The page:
Anden Trekking am Bolivianischer Grenze, Iruya – San Pedro – Rio Nazareno
Am Nachmittag Flug nach Salta, die schöne Kolonialstadt im NW des Landes. Empfang durch Luis und Maru, unsere lokale Führern, gemeinsames Abendessen. Übernachtung in Salta, 1200 m.ü.M.
Morgens je nach Wunsch Besuch des städtischen Marktes mit seinem vielseitigen Angebot an Frischwaren und Gewürzen in allen Farben und Geruchsvarianten. Der Trekking-Gruppe fährt mit Luis nach Norden (in Richtung bolivianischer Grenze) durch die farbenfrohe Quebrada de Humahuaca (UNESCO Welterbe der Natur) und über den Pass Abra del Cóndor (4000 m.ü.M.) zum Dörfchen Iruya. Unterwegs Besichtigungen, z.B. des Dorfes Humahuaca. Übernachtung in Iruya im kleinen Hotel Federico III.
Aufstieg zur gemütlichen Berghütte “Refugio Cóndor”. Marschzeit ca. 6 Stunden. Gepäck kann auf Esel geladen werden, dazu ist ‘geruchshalber’ eine geeignete, am besten eine alte ‘Wegwerf’-tasche bzw. Sack empfehlenswert. Ebenso ein paar alte Turnschuhe oder Sandalen, um bei Bedarf einen Bach zu überqueren. Schlafsäcke stehen zur Verfügung.
Abstieg in den farbenprächtige Rio Nazareno Schlucht und über einem Pass zurück nach Iruya. Weiterfahrt nach Purmamarca. Zusammentreffen mit der anderen Teilgruppe.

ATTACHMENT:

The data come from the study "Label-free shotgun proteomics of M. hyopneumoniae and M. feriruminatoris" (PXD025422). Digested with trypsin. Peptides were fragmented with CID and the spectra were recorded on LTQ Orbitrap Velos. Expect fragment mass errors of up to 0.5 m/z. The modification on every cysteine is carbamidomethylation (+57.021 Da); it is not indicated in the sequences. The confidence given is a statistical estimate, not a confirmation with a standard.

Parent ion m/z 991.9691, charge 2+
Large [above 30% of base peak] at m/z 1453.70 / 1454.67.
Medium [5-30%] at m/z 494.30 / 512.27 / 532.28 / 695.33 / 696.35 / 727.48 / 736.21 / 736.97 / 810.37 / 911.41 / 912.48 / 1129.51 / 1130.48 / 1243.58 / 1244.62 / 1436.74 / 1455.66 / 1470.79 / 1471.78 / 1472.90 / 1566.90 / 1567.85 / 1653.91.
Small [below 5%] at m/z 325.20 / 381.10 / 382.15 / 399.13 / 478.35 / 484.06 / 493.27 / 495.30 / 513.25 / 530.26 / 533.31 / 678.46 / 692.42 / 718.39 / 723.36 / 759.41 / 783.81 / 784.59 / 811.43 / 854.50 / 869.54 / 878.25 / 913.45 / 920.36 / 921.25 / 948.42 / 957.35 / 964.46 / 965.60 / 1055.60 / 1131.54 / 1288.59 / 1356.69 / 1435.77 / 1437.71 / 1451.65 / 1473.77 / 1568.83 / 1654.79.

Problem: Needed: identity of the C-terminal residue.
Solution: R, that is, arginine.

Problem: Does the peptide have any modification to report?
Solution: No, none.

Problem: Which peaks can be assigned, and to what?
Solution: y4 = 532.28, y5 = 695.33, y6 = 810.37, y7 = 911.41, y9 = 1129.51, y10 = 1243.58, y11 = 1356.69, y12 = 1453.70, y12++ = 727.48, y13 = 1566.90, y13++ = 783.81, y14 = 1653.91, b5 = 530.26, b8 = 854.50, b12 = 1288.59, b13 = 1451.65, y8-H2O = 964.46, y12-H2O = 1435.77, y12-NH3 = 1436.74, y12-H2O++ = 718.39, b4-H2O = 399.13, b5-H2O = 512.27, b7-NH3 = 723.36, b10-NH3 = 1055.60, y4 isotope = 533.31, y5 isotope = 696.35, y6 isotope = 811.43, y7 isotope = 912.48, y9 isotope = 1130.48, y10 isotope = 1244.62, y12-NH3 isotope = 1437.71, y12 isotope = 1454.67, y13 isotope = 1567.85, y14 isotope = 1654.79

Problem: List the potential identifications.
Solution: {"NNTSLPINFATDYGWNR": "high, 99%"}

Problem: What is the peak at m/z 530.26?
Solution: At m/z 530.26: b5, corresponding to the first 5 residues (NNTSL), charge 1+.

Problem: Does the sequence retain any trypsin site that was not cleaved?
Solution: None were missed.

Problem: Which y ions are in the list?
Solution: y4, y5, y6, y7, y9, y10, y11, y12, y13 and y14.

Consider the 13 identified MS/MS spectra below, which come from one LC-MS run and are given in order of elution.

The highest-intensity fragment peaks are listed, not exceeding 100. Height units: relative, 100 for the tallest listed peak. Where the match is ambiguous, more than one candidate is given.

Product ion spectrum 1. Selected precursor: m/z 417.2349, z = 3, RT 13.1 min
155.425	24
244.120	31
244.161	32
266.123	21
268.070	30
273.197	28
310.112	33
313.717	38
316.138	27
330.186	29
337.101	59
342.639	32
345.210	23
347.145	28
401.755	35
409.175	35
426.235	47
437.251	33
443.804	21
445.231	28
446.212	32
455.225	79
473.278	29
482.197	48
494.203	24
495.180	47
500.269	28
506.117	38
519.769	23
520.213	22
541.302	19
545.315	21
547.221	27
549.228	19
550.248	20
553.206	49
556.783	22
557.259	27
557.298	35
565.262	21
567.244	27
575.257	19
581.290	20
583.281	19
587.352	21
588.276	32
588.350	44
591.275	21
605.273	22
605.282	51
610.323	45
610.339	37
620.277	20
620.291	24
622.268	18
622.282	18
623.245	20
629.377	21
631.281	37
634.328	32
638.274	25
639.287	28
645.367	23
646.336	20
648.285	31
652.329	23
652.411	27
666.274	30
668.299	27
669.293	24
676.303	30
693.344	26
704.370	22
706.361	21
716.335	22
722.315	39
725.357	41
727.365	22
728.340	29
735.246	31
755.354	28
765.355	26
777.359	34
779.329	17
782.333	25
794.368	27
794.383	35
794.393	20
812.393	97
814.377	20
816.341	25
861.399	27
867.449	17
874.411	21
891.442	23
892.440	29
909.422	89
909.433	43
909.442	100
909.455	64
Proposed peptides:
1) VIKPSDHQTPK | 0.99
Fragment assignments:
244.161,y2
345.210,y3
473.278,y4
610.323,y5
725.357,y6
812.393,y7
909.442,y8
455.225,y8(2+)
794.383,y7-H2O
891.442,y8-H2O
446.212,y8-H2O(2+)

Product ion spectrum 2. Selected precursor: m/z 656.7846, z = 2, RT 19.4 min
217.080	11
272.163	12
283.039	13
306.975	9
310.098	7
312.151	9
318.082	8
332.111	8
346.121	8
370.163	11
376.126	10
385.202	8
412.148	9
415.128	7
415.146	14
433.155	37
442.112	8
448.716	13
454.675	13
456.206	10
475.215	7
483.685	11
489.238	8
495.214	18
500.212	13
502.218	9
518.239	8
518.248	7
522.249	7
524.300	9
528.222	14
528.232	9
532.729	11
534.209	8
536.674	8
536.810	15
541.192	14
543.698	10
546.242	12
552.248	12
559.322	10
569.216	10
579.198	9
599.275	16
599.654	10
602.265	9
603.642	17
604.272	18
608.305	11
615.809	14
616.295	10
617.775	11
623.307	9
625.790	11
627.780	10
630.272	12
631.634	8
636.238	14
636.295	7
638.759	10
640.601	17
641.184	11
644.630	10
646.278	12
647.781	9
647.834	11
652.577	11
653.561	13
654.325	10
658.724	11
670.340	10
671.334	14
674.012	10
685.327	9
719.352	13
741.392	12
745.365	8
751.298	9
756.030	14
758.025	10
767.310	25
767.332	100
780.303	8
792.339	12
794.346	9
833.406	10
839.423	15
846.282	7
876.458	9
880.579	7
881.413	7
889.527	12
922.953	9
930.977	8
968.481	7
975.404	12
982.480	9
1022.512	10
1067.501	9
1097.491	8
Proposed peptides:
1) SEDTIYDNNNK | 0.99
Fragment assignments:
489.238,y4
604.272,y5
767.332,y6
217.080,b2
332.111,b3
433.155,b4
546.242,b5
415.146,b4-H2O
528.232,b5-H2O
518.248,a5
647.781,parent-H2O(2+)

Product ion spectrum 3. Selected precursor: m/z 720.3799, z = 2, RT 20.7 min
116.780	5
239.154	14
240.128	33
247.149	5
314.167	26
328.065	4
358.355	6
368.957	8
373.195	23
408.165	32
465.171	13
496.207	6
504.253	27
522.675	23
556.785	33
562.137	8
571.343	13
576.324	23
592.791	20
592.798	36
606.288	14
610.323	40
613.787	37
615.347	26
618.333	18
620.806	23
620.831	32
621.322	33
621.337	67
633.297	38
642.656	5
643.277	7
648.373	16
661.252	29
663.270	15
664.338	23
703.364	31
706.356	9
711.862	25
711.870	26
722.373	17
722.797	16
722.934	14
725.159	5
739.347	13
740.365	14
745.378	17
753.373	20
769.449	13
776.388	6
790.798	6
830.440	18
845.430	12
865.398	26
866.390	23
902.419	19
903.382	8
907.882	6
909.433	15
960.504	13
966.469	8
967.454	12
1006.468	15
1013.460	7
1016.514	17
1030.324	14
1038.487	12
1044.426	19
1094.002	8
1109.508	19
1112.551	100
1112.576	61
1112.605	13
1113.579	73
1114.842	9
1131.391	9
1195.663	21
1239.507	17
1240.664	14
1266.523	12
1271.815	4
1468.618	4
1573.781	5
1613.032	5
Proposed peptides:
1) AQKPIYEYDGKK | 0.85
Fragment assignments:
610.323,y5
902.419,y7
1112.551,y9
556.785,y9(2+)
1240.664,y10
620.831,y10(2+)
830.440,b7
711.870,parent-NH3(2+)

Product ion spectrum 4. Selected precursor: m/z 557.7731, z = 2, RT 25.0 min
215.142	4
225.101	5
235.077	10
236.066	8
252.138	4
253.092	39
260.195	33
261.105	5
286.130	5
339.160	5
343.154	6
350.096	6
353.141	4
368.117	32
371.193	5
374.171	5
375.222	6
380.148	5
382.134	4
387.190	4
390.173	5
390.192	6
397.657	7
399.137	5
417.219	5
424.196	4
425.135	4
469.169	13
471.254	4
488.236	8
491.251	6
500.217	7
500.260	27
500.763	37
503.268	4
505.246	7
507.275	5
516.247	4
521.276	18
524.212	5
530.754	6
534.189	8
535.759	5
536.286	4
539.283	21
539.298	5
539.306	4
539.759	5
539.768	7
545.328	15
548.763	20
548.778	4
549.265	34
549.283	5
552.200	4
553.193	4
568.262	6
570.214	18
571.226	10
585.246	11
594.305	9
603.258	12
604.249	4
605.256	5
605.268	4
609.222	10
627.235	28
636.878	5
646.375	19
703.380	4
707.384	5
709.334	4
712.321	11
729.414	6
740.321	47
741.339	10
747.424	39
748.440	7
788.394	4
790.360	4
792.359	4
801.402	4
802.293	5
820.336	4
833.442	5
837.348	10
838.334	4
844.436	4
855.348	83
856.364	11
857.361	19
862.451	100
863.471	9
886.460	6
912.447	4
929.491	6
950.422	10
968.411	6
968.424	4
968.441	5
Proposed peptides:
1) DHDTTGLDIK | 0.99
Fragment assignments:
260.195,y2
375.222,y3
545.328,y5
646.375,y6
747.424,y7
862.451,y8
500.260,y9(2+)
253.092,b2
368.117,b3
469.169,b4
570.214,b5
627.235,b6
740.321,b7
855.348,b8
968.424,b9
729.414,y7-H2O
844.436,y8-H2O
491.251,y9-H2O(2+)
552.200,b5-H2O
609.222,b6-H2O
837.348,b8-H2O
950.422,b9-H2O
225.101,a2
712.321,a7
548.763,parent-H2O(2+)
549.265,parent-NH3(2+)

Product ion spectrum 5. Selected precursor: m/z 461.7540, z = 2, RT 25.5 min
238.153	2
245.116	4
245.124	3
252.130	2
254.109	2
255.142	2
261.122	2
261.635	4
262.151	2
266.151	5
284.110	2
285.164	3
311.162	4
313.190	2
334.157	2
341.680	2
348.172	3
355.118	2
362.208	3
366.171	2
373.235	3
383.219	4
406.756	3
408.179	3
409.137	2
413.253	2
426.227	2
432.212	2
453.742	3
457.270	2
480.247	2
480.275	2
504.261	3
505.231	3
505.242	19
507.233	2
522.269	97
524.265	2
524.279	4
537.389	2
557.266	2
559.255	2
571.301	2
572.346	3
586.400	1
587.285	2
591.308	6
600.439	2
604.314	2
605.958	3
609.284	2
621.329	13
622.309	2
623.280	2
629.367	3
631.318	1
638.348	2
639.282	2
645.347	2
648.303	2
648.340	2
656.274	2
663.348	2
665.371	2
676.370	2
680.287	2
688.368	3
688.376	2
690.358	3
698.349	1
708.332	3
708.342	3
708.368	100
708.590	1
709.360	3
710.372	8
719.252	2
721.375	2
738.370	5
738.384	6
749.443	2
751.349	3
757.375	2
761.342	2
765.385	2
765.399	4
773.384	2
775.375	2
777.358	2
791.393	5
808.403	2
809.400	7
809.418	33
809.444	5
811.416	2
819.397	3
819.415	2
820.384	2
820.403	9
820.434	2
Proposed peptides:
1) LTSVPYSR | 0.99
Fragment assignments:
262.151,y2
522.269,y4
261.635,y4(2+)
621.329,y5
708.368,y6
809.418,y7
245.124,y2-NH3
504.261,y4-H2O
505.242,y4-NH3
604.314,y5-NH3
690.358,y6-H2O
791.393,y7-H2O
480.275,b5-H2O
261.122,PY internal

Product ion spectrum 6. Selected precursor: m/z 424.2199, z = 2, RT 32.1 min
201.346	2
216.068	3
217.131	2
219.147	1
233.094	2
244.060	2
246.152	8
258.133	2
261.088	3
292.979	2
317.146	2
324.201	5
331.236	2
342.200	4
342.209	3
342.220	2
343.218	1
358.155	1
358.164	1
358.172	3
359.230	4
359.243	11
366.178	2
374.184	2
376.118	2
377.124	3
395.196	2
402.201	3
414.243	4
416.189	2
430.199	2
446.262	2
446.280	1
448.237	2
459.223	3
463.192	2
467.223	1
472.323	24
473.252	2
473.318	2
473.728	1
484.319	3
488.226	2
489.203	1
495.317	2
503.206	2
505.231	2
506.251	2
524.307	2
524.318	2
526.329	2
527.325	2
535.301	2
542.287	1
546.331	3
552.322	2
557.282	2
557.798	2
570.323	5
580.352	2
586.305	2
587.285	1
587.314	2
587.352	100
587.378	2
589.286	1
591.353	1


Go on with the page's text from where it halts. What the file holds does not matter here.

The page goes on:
After another big steak lunch in Buenos Aires we were off to the airport again, this time to Salta, which is situated quite high in the mountains. The plane was over an hour late so there was only time for a beer in the big colonial style plaza before bed. The three of us who had opted for the trekking program, together with Luis and a French girl who was assisting him, set off in a jeep for Iruya, an indio village which can only be reached by an unpaved road over a 3900m pass. The weather became worse and worse as we ascended, so we saw nothing and it was raining heavily when we reached Iruya. The next morning was still very cloudy, but we walked to the hut on the shorter route and arrived at about 3 o’clock just before it started to rain. This was all apparently very unusual if not unheard of in September. We were the only occupants of the small but attractive Refugio Condor on the edge of a settlement (San Pedro) at the edge of an almost dry river bed. The next morning was mostly clear and we could see it had snowed on the higher peaks – also unprecedented. We had a good walk to a mountain on the other side of the valley and came down partly on the same route as the previous day, so we did see the impressive coloured rock sceanary there. We also saw condors and I tried to take some pictures – not easy. The following day was perfect and we started early to return on the long route along a river in a canyon which we had to continually cross by jumping. It was like a much larger version of the caldera in La Palma, as is much of the landscape here. The best parts are in the canyons rather than on the mountain tops which are quite rounded. However the snow considerably improved their appearance. On arrival in Iruya we saw that there had been a festival there that day and there was a large market just outside the town. We returned to civilisation along the original route and were able to see the spectacular views this time.